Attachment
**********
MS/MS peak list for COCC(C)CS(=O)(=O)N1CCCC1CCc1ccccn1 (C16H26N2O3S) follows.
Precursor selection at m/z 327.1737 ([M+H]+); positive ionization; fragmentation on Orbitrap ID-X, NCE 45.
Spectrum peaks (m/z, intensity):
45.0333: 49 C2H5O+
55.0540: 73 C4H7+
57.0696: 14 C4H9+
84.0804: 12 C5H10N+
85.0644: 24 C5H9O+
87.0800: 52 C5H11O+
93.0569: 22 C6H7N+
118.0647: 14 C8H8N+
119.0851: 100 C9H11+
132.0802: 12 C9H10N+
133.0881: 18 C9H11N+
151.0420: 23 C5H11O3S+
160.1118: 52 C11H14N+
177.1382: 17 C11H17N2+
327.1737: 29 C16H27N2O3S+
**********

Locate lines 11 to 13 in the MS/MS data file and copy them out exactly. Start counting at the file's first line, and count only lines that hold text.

118.0647: 14 C8H8N+
119.0851: 100 C9H11+
132.0802: 12 C9H10N+